Agammaglobulinemia

  • Diagnosis
  • Algorithms
  • Background
  • Lab Tests
  • References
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Indications for Testing

  • Recurrent infections in males during infancy or early childhood

Laboratory Testing

  • Nonspecific testing
    • CBC to rule out congenital neutropenic disorders
      • May observe severe neutropenia in 10-20% of patients if performed when patient has an infection
    • Immunoglobulin testing – quantitative
      • IgG typically <200 mg/dL
        • Most between 100-200 mg/dL
        • 10% ≥200 mg/dL
      • IgM and IgA typically <20 mg/dL
      • Response to vaccination (polyvalent pneumococcal or diphtheria toxoid) – typically no response
    • Lymphocyte cell surface markers – significantly decreased CD19+ cells (B lymphocytes); <1% in circulation
    Specific testing
    • Bruton tyrosine kinase (BTK) protein expression by flow cytometry – if protein expression is absent or reduced, suggests X-linked agammaglobulinemia (XLA) in males
    • Gene mutation analysis
      • Presence of BTK gene mutation is confirmatory
      • Other gene mutations causative for agammaglobulinemia are typically autosomal recessive (eg, BLNK deficiency), but autosomal dominant mutations may be difficult to differentiate from X-linked disease (eg, LRRC8A mutations)

Differential Diagnosis

Agammaglobulinemia, including Bruton agammaglobulinemia, X-linked agammaglobulinemia (XLA), or BTK deficiency, is a primary immunodeficiency characterized by recurrent bacterial infections in affected males.

Epidemiology

  • Incidence – estimated 1/250,000-700,000 male births
  • Age
    • 50% diagnosed by 2 years
    • 80% diagnosed by 5 years
  • Sex – >99% male
  • Ethnicity – most commonly diagnosed in Caucasians

Pathophysiology

Clinical Presentation

  • Infants are usually asymptomatic during first 3 months of life due to passive transfer of immunoglobulins by their mothers
  • Most common clinical presentation is respiratory infections with encapsulated organisms
  • Other common infections
    • Conjunctivitis
    • Chronic, recurrent diarrhea
    • Cellulitis
  • Life-threatening infections uncommon
Tests generally appear in the order most useful for common clinical situations. Click on number for test-specific information in the ARUP Laboratory Test Directory.

Immunoglobulins (IgA, IgG, IgM), Quantitative 0050630
Method: Quantitative Nephelometry

Follow-up 

If low IgG, IgM, or IgA, consider ordering B-cell memory and naive panel 

B-Cell Memory and Naive Panel 2008901
Method: Flow Cytometry

Lymphocyte Subset Panel 7 - Congenital Immunodeficiencies 0095899
Method: Quantitative Flow Cytometry

Bruton Tyrosine Kinase (BTK) Protein Expression by Flow Cytometry 2012002
Method: Qualitative Flow Cytometry

Limitations 

Normal expression of BTK protein

  • Occurs in 20-30% of patients with XLA due to truncated or inactive BTK protein with abnormal function; genetic analysis is recommended
  • Does not exclude mutations or defective protein function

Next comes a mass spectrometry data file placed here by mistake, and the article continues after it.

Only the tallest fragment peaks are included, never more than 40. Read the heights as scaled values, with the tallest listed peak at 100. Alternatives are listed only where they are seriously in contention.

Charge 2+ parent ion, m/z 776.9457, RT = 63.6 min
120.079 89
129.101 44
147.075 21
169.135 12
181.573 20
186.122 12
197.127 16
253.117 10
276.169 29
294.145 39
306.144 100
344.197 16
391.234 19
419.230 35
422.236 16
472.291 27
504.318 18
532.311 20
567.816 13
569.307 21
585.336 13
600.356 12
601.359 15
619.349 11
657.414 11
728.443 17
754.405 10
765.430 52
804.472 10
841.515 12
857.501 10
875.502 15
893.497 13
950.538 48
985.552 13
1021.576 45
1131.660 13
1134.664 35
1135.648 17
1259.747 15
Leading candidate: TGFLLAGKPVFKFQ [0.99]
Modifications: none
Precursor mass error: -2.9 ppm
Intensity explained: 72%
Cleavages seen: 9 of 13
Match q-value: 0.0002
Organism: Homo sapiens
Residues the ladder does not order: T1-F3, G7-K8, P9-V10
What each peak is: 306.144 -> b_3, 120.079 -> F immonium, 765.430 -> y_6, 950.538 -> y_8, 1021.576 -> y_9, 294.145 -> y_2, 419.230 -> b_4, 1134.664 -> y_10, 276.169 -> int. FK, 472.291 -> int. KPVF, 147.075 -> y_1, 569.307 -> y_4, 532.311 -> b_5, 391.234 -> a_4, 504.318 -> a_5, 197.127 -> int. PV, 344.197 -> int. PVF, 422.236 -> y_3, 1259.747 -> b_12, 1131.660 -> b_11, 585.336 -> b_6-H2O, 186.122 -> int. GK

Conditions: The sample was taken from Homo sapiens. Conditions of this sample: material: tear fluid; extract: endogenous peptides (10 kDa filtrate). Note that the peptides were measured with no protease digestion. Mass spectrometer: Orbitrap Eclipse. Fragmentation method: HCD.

• Does not rule out XLA in males
  • Does not rule out XLA carrier status in females

Primary Antibody Deficiency Panel, Sequencing (35 Genes) and Deletion/Duplication (26 Genes) 2011156
Method: Massively Parallel Sequencing/Exonic Oligonucleotide-based CGH Microarray

Limitations 

Not determined or evaluated – mutations in genes not included on the panel; deep intronic and regulatory region mutations; breakpoints for large deletions/duplications; translocations

Deletions/duplications will not be detected in IKBKG, LRBA, LRRC8A, PIK3CD, PIK3R1, PLCG2, PRKCD, SH2D1A, or XIAP/BIRC4 gene

Small deletions or insertions may not be detected

Diagnostic errors can occur due to rare sequence variations

Lack of a detectable gene mutation does not exclude a diagnosis of primary antibody deficiency

General References

Al-Herz W, Bousfiha A, Casanova J, Chatila T, Conley ME, Cunningham-Rundles C, Etzioni A, Franco JL, Gaspar B, Holland SM, Klein C, Nonoyama S, Ochs HD, Oksenhendler E, Picard C, Puck JM, Sullivan K, Tang ML. Primary immunodeficiency diseases: an update on the classification from the international union of immunological societies expert committee for primary immunodeficiency. Front Immunol. 2014; 5: 162. PubMed

Chun J, Lee TJ, Song JW, Linton JA, Kim DS. Analysis of clinical presentations of Bruton disease: a review of 20 years of accumulated data from pediatric patients at Severance Hospital. Yonsei Med J. 2008; 49(1): 28-36. PubMed

Conley M, Howard V. X-Linked Agammaglobulinemia. In: Pagon RA, Adam MP, Ardinger HH, et al, editors. GeneReviews, University of Washington, 1993-2015. Seattle, WA [Last updated Nov 2011; Accessed: Nov 2015]

Locke BA, Dasu T, Verbsky JW. Laboratory diagnosis of primary immunodeficiencies. Clin Rev Allergy Immunol. 2014; 46(2): 154-68. PubMed

Lougaris V, Ferrari S, Cattalini M, Soresina A, Plebani A. Autosomal recessive agammaglobulinemia: novel insights from mutations in Ig-beta. Curr Allergy Asthma Rep. 2008; 8(5): 404-8. PubMed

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Last Update: April 2017